Plenary session of RSPP Congress

Vladimir Putin took part in the annual congress of the Russian Union of Industrialists and Entrepreneurs.

President of Russia Vladimir Putin: Mr Shokhin, colleagues, friends,

Thank you for the invitation. I would like to welcome the participants of the congress of the Russian Union of Industrialists and Entrepreneurs.

Mr Shokhin has just said that you have been working for a couple of days here, and all the key members of the Government spoke today. I hope that the dialogue has been rewarding and many things have become clearer and more understandable. And in general, it is good that you have an ongoing dialogue.

I would like to thank you, as well as the thousands of companies you represent, for your work and your contribution to the country’s development.

The RSPP is a highly respected organisation that brings together major companies that hold leading positions in many sectors of the Russian economy and play a key role in the economy as a whole, in industry, agriculture, finance, transport and other sectors.

It is also important that the RSPP remains engaged with the national agenda. The organisation has its own views and proposals to offer – what needs to be done to increase the pace and sustainability of economic growth, how to support the development of Russian regions, enhance their industrial, technological, infrastructure and human resources, and in a broader sense, how to make our country stronger, more successful, and more competitive.

This active and creative position taken by the RSPP and the business community as a whole is particularly relevant today. I mean, it has always been relevant, but today it is particularly relevant for obvious reasons, and most especially now that the Russian economy is acquiring a fundamentally new quality and beginning to develop under a new model, something I spoke about recently in my Address to the Federal Assembly.

Let me remind you that Russia’s maximum GDP decline was recorded last June; I believe it was 4.7 percent. The reasons for this are well-known: the sanctions war and the unprecedented challenges in the global economy and trade as well as in the system of international relations as a whole, and it was not us, as you know, who was creating these problems. These are challenges that neither Russia nor probably any other country in the world has yet faced in modern history. All of this lies at the base of and is the reason for what I have just said.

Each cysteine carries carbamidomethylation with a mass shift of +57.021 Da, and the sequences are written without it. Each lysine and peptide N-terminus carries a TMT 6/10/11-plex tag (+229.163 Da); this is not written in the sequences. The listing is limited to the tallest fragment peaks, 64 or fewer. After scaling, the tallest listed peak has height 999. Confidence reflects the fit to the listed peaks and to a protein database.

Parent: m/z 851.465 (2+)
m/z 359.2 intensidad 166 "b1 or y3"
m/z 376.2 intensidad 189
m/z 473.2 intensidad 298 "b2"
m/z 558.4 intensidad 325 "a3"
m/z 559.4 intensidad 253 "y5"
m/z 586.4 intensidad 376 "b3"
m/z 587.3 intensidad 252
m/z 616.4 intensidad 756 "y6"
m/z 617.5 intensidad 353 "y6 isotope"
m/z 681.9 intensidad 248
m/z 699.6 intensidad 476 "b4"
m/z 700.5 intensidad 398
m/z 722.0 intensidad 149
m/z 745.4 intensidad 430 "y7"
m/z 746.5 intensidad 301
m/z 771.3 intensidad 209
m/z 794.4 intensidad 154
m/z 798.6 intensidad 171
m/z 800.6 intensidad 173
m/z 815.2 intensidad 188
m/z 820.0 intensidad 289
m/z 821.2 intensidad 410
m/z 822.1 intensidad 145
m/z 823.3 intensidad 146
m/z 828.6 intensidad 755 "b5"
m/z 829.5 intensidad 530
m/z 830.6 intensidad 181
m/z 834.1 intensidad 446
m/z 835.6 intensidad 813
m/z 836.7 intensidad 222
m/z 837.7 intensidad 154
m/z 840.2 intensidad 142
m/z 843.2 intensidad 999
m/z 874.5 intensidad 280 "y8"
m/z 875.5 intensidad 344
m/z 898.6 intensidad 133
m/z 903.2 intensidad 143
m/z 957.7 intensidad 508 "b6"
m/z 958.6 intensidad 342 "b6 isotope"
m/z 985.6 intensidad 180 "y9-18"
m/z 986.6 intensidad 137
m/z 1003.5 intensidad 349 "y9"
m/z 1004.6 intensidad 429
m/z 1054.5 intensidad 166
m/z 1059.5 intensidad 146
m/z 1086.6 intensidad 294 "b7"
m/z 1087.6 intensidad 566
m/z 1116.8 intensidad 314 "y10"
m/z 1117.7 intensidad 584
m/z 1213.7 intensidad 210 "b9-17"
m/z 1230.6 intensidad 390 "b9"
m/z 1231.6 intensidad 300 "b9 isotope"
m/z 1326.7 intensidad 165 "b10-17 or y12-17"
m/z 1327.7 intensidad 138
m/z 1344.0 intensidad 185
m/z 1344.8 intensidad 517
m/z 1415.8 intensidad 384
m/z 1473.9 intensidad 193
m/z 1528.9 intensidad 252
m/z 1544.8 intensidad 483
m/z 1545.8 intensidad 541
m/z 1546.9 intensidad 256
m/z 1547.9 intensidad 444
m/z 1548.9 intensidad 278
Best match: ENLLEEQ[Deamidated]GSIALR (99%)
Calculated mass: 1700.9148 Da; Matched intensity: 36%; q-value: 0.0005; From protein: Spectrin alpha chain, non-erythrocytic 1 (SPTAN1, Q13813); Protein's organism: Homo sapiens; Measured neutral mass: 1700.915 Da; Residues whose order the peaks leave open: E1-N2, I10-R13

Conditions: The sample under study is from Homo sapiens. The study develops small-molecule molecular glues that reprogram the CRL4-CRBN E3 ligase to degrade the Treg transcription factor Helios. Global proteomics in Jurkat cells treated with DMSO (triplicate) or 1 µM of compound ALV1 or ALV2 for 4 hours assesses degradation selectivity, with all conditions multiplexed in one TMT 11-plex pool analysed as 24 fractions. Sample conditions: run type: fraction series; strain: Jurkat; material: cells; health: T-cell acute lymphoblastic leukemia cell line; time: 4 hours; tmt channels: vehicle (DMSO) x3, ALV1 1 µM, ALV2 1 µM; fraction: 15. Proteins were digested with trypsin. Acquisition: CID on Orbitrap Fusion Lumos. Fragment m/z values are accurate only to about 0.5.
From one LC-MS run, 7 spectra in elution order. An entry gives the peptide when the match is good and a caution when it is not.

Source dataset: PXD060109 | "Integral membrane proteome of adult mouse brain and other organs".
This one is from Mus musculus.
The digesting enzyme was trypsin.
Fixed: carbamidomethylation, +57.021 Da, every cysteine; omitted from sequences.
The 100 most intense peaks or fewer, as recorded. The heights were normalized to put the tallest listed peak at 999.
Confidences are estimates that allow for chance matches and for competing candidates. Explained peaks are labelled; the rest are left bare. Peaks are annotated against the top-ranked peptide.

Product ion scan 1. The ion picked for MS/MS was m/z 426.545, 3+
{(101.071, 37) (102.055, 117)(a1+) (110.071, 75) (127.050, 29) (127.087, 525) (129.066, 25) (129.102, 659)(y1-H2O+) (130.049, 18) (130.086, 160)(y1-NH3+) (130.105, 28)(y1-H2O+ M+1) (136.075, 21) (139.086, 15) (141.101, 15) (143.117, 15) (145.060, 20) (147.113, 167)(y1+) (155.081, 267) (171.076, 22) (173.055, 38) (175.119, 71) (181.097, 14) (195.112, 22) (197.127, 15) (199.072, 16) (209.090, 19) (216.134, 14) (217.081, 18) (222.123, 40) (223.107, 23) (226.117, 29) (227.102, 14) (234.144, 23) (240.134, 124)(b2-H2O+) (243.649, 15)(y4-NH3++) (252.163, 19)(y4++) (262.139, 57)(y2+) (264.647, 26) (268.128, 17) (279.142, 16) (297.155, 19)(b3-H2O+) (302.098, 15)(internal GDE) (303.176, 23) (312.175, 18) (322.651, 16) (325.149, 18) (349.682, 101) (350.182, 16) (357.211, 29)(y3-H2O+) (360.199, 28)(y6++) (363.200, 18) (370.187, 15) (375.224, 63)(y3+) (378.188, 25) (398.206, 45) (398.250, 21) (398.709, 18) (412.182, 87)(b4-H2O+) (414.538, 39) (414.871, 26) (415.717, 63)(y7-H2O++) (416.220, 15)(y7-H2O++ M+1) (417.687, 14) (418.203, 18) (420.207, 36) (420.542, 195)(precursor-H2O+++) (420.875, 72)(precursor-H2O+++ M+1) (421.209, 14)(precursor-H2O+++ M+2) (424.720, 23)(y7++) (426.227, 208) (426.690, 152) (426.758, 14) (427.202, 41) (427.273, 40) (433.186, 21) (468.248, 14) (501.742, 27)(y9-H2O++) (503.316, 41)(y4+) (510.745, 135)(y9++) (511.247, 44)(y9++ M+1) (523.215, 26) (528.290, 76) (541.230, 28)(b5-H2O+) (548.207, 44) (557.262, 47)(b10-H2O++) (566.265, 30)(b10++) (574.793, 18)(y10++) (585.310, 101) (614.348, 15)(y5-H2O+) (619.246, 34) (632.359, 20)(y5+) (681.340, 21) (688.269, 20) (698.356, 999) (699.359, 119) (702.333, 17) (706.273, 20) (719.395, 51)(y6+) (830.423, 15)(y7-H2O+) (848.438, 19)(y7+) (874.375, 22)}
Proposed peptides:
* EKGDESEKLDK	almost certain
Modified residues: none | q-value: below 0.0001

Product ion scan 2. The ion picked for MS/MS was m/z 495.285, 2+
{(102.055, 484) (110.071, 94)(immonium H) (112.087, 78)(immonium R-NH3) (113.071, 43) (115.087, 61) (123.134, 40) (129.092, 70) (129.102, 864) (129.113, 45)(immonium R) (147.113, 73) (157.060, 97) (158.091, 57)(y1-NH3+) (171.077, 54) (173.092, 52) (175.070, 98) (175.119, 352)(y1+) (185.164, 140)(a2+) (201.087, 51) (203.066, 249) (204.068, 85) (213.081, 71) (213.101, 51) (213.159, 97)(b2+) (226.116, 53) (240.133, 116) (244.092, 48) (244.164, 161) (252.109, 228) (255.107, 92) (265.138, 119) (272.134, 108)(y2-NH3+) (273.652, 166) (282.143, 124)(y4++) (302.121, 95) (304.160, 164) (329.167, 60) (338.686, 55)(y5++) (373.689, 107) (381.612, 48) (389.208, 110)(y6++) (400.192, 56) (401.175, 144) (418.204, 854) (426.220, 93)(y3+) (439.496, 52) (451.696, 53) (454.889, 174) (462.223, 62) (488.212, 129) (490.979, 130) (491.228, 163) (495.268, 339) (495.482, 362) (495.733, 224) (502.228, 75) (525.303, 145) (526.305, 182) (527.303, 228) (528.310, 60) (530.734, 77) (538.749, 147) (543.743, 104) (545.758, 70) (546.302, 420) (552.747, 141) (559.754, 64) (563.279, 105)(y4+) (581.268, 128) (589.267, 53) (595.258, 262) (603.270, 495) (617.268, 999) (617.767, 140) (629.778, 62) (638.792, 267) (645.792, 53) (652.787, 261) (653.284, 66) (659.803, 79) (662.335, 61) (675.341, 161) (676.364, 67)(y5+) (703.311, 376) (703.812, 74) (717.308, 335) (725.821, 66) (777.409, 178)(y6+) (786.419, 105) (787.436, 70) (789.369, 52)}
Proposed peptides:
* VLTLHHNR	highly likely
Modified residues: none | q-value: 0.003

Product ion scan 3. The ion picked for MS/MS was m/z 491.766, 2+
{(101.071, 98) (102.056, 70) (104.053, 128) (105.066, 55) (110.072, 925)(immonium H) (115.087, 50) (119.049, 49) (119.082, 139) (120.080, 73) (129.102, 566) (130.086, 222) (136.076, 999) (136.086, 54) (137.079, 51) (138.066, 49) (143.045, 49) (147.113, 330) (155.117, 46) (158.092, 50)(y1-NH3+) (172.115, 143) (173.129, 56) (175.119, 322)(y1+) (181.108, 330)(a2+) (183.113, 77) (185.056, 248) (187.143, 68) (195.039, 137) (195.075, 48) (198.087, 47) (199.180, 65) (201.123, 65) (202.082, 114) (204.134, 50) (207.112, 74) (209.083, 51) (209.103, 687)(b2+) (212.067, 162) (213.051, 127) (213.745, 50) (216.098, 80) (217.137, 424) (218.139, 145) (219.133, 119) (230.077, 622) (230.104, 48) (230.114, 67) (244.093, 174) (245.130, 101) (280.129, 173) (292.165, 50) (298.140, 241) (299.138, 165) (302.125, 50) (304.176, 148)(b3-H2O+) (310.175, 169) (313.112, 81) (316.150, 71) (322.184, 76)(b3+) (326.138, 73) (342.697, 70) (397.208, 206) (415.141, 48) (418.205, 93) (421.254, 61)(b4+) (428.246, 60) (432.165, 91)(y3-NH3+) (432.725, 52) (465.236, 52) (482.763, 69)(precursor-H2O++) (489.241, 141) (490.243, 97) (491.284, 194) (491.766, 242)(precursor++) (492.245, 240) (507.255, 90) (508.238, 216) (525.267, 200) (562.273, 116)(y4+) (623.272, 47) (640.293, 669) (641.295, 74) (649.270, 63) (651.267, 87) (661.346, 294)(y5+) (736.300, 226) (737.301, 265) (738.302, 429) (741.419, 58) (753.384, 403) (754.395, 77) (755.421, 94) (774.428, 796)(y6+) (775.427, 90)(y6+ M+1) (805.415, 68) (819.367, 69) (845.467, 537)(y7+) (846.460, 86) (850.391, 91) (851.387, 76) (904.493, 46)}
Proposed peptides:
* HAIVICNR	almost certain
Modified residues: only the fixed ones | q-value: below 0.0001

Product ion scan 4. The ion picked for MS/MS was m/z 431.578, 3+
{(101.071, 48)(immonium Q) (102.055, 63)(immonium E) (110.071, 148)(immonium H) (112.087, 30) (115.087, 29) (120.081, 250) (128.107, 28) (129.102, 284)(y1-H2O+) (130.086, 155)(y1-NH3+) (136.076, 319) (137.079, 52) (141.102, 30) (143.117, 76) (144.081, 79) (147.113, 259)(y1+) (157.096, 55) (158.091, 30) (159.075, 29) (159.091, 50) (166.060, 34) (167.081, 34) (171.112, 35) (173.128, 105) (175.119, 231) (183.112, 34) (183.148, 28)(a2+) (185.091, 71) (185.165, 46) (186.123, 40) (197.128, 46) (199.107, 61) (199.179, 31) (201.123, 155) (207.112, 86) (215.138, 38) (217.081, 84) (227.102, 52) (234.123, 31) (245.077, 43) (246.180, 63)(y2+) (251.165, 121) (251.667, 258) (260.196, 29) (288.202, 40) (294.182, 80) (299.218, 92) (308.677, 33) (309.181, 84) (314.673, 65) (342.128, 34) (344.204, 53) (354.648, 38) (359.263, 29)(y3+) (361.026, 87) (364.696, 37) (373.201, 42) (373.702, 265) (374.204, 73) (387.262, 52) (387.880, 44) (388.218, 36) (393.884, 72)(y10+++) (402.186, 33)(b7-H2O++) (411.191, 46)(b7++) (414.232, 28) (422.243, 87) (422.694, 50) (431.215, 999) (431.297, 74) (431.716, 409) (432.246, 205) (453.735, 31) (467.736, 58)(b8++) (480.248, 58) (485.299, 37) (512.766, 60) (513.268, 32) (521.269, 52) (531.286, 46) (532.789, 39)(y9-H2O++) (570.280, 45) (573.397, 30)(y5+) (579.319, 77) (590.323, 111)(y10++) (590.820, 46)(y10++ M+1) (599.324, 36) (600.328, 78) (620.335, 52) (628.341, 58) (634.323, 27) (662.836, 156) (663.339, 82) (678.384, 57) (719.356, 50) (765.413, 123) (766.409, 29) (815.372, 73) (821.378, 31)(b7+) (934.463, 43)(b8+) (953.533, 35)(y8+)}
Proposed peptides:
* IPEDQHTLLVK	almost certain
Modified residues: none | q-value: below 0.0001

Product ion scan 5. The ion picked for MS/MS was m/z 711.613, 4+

Since then – starting last July – our economy, nevertheless, has transited to growth. Standing behind these achievements is the hard work of thousands of companies and many millions of specialists, their responsible and professional attitude towards business, their striving for progress, for protection, and for their own country’s development.

We see the positive trends in the Russian economy gaining strength; in the second quarter of this year, we expect a significant increase in GDP over last year.

What is it that determines the current state of domestic industries and is shaping this new economic trend?

First, we have managed to compensate for the actual closing of Western markets to us and to expand Russia’s foreign trade contacts with nations in the world’s fastest growing regions. You know that in previous years – before all these crises and special operations – we were orienting ourselves, step-by-step, towards rapidly developing markets anyway.

Today, a different situation has taken shape, where it turns out that we were not doing this in vain. Moreover, we were doing it at an even slower pace than we should have. But this is fine, we continue making strides. Over the past year, our trade with these regions, with these countries has been growing at double-digit rates and it continues to grow.